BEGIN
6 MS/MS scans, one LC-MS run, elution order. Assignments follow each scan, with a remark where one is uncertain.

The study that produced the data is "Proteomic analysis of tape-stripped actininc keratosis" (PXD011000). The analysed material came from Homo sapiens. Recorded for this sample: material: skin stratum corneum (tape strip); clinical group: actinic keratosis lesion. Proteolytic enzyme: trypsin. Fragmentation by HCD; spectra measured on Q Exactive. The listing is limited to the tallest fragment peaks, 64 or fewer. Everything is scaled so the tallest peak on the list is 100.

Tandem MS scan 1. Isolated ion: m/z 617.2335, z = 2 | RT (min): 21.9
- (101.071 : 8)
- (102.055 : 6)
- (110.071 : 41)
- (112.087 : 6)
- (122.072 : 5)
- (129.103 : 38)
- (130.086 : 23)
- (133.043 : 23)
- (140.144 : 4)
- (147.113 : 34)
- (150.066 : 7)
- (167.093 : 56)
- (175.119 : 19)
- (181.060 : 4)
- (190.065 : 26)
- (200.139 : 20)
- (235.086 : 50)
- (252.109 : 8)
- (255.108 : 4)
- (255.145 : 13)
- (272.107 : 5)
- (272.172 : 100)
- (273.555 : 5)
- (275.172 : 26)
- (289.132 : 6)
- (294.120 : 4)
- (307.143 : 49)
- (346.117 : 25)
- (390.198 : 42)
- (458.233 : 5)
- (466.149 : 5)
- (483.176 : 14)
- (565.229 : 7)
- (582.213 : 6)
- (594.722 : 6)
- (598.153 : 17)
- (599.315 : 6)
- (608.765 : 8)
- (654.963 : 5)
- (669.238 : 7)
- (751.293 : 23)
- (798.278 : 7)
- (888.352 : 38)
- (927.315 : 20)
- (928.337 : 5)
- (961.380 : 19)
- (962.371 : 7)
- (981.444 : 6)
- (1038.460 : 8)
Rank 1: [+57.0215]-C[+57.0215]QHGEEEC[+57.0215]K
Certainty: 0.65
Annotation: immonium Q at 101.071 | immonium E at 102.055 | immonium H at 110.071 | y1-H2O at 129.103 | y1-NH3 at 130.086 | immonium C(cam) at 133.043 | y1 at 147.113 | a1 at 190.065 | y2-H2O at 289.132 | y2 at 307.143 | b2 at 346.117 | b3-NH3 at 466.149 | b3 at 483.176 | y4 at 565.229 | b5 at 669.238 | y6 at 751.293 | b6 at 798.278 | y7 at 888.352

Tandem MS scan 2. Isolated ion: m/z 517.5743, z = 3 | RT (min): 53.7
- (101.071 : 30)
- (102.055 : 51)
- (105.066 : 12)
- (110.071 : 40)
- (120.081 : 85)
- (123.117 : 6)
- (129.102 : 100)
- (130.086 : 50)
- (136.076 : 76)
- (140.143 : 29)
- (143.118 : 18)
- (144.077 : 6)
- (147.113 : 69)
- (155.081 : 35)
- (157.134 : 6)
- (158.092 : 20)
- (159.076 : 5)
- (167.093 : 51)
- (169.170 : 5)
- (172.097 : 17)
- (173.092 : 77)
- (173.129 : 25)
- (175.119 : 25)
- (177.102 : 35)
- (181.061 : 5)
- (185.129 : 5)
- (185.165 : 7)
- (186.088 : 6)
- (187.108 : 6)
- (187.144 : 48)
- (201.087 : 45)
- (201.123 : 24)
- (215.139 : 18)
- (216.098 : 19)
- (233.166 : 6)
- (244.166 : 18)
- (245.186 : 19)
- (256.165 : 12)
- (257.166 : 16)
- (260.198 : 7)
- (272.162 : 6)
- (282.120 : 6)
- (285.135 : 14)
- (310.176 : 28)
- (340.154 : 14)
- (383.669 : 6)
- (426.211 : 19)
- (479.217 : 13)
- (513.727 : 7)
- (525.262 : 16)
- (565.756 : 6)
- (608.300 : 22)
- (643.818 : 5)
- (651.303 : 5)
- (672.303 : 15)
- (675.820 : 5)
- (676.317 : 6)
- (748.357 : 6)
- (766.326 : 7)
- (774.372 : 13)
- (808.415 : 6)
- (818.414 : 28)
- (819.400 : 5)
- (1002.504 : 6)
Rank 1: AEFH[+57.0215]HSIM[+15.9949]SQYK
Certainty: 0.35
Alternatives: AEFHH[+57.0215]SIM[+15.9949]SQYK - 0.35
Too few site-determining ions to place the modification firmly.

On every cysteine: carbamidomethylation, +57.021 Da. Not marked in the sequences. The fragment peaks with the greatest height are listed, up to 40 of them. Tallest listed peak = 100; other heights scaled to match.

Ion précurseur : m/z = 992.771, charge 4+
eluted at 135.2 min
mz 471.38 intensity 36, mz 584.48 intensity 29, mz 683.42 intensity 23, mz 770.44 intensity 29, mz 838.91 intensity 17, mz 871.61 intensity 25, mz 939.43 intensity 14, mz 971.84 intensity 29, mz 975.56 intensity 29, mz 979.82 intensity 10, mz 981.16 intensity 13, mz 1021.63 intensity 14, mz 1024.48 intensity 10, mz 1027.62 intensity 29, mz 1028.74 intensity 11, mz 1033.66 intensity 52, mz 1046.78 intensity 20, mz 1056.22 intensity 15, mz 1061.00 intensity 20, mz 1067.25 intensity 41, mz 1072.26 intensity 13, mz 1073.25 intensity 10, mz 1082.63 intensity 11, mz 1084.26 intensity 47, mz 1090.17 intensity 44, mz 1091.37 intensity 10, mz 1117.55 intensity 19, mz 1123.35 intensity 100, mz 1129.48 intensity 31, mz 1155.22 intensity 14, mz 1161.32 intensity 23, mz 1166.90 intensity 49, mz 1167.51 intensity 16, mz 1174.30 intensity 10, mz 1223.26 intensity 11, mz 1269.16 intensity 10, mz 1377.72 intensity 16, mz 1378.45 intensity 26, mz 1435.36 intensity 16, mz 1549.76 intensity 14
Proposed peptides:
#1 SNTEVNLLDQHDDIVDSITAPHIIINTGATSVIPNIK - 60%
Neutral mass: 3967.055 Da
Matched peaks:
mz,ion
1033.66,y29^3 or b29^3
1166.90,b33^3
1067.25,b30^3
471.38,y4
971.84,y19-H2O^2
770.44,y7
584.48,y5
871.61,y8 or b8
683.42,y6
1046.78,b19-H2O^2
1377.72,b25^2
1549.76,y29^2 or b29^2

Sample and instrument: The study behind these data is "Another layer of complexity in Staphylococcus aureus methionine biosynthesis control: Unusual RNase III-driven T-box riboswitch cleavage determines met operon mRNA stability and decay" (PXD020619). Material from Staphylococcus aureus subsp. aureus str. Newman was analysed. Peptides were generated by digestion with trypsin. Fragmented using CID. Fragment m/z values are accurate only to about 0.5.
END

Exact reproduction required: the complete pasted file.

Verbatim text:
6 MS/MS scans, one LC-MS run, elution order. Assignments follow each scan, with a remark where one is uncertain.

The study that produced the data is "Proteomic analysis of tape-stripped actininc keratosis" (PXD011000). The analysed material came from Homo sapiens. Recorded for this sample: material: skin stratum corneum (tape strip); clinical group: actinic keratosis lesion. Proteolytic enzyme: trypsin. Fragmentation by HCD; spectra measured on Q Exactive. The listing is limited to the tallest fragment peaks, 64 or fewer. Everything is scaled so the tallest peak on the list is 100.

Tandem MS scan 1. Isolated ion: m/z 617.2335, z = 2 | RT (min): 21.9
- (101.071 : 8)
- (102.055 : 6)
- (110.071 : 41)
- (112.087 : 6)
- (122.072 : 5)
- (129.103 : 38)
- (130.086 : 23)
- (133.043 : 23)
- (140.144 : 4)
- (147.113 : 34)
- (150.066 : 7)
- (167.093 : 56)
- (175.119 : 19)
- (181.060 : 4)
- (190.065 : 26)
- (200.139 : 20)
- (235.086 : 50)
- (252.109 : 8)
- (255.108 : 4)
- (255.145 : 13)
- (272.107 : 5)
- (272.172 : 100)
- (273.555 : 5)
- (275.172 : 26)
- (289.132 : 6)
- (294.120 : 4)
- (307.143 : 49)
- (346.117 : 25)
- (390.198 : 42)
- (458.233 : 5)
- (466.149 : 5)
- (483.176 : 14)
- (565.229 : 7)
- (582.213 : 6)
- (594.722 : 6)
- (598.153 : 17)
- (599.315 : 6)
- (608.765 : 8)
- (654.963 : 5)
- (669.238 : 7)
- (751.293 : 23)
- (798.278 : 7)
- (888.352 : 38)
- (927.315 : 20)
- (928.337 : 5)
- (961.380 : 19)
- (962.371 : 7)
- (981.444 : 6)
- (1038.460 : 8)
Rank 1: [+57.0215]-C[+57.0215]QHGEEEC[+57.0215]K
Certainty: 0.65
Annotation: immonium Q at 101.071 | immonium E at 102.055 | immonium H at 110.071 | y1-H2O at 129.103 | y1-NH3 at 130.086 | immonium C(cam) at 133.043 | y1 at 147.113 | a1 at 190.065 | y2-H2O at 289.132 | y2 at 307.143 | b2 at 346.117 | b3-NH3 at 466.149 | b3 at 483.176 | y4 at 565.229 | b5 at 669.238 | y6 at 751.293 | b6 at 798.278 | y7 at 888.352

Tandem MS scan 2. Isolated ion: m/z 517.5743, z = 3 | RT (min): 53.7
- (101.071 : 30)
- (102.055 : 51)
- (105.066 : 12)
- (110.071 : 40)
- (120.081 : 85)
- (123.117 : 6)
- (129.102 : 100)
- (130.086 : 50)
- (136.076 : 76)
- (140.143 : 29)
- (143.118 : 18)
- (144.077 : 6)
- (147.113 : 69)
- (155.081 : 35)
- (157.134 : 6)
- (158.092 : 20)
- (159.076 : 5)
- (167.093 : 51)
- (169.170 : 5)
- (172.097 : 17)
- (173.092 : 77)
- (173.129 : 25)
- (175.119 : 25)
- (177.102 : 35)
- (181.061 : 5)
- (185.129 : 5)
- (185.165 : 7)
- (186.088 : 6)
- (187.108 : 6)
- (187.144 : 48)
- (201.087 : 45)
- (201.123 : 24)
- (215.139 : 18)
- (216.098 : 19)
- (233.166 : 6)
- (244.166 : 18)
- (245.186 : 19)
- (256.165 : 12)
- (257.166 : 16)
- (260.198 : 7)
- (272.162 : 6)
- (282.120 : 6)
- (285.135 : 14)
- (310.176 : 28)
- (340.154 : 14)
- (383.669 : 6)
- (426.211 : 19)
- (479.217 : 13)
- (513.727 : 7)
- (525.262 : 16)
- (565.756 : 6)
- (608.300 : 22)
- (643.818 : 5)
- (651.303 : 5)
- (672.303 : 15)
- (675.820 : 5)
- (676.317 : 6)
- (748.357 : 6)
- (766.326 : 7)
- (774.372 : 13)
- (808.415 : 6)
- (818.414 : 28)
- (819.400 : 5)
- (1002.504 : 6)
Rank 1: AEFH[+57.0215]HSIM[+15.9949]SQYK
Certainty: 0.35
Alternatives: AEFHH[+57.0215]SIM[+15.9949]SQYK - 0.35
Too few site-determining ions to place the modification firmly.

On every cysteine: carbamidomethylation, +57.021 Da. Not marked in the sequences. The fragment peaks with the greatest height are listed, up to 40 of them. Tallest listed peak = 100; other heights scaled to match.

Ion précurseur : m/z = 992.771, charge 4+
eluted at 135.2 min
mz 471.38 intensity 36, mz 584.48 intensity 29, mz 683.42 intensity 23, mz 770.44 intensity 29, mz 838.91 intensity 17, mz 871.61 intensity 25, mz 939.43 intensity 14, mz 971.84 intensity 29, mz 975.56 intensity 29, mz 979.82 intensity 10, mz 981.16 intensity 13, mz 1021.63 intensity 14, mz 1024.48 intensity 10, mz 1027.62 intensity 29, mz 1028.74 intensity 11, mz 1033.66 intensity 52, mz 1046.78 intensity 20, mz 1056.22 intensity 15, mz 1061.00 intensity 20, mz 1067.25 intensity 41, mz 1072.26 intensity 13, mz 1073.25 intensity 10, mz 1082.63 intensity 11, mz 1084.26 intensity 47, mz 1090.17 intensity 44, mz 1091.37 intensity 10, mz 1117.55 intensity 19, mz 1123.35 intensity 100, mz 1129.48 intensity 31, mz 1155.22 intensity 14, mz 1161.32 intensity 23, mz 1166.90 intensity 49, mz 1167.51 intensity 16, mz 1174.30 intensity 10, mz 1223.26 intensity 11, mz 1269.16 intensity 10, mz 1377.72 intensity 16, mz 1378.45 intensity 26, mz 1435.36 intensity 16, mz 1549.76 intensity 14
Proposed peptides:
#1 SNTEVNLLDQHDDIVDSITAPHIIINTGATSVIPNIK - 60%
Neutral mass: 3967.055 Da
Matched peaks:
mz,ion
1033.66,y29^3 or b29^3
1166.90,b33^3
1067.25,b30^3
471.38,y4
971.84,y19-H2O^2
770.44,y7
584.48,y5
871.61,y8 or b8
683.42,y6
1046.78,b19-H2O^2
1377.72,b25^2
1549.76,y29^2 or b29^2

Sample and instrument: The study behind these data is "Another layer of complexity in Staphylococcus aureus methionine biosynthesis control: Unusual RNase III-driven T-box riboswitch cleavage determines met operon mRNA stability and decay" (PXD020619). Material from Staphylococcus aureus subsp. aureus str. Newman was analysed. Peptides were generated by digestion with trypsin. Fragmented using CID. Fragment m/z values are accurate only to about 0.5.